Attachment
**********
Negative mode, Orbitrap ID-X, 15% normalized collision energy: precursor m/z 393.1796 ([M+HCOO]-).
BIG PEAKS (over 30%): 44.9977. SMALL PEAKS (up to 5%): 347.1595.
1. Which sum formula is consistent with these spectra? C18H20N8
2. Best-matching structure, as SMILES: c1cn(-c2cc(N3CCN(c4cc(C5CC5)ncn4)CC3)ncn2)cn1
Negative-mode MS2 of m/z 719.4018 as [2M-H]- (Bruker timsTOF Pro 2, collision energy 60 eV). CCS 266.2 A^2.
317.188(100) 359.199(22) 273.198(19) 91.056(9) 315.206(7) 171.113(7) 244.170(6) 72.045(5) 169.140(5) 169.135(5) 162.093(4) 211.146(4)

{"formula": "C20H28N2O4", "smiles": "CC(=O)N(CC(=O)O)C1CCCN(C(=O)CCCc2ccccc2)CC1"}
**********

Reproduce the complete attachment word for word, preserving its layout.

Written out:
Negative mode, Orbitrap ID-X, 15% normalized collision energy: precursor m/z 393.1796 ([M+HCOO]-).
BIG PEAKS (over 30%): 44.9977. SMALL PEAKS (up to 5%): 347.1595.
1. Which sum formula is consistent with these spectra? C18H20N8
2. Best-matching structure, as SMILES: c1cn(-c2cc(N3CCN(c4cc(C5CC5)ncn4)CC3)ncn2)cn1
Negative-mode MS2 of m/z 719.4018 as [2M-H]- (Bruker timsTOF Pro 2, collision energy 60 eV). CCS 266.2 A^2.
317.188(100) 359.199(22) 273.198(19) 91.056(9) 315.206(7) 171.113(7) 244.170(6) 72.045(5) 169.140(5) 169.135(5) 162.093(4) 211.146(4)

{"formula": "C20H28N2O4", "smiles": "CC(=O)N(CC(=O)O)C1CCCN(C(=O)CCCc2ccccc2)CC1"}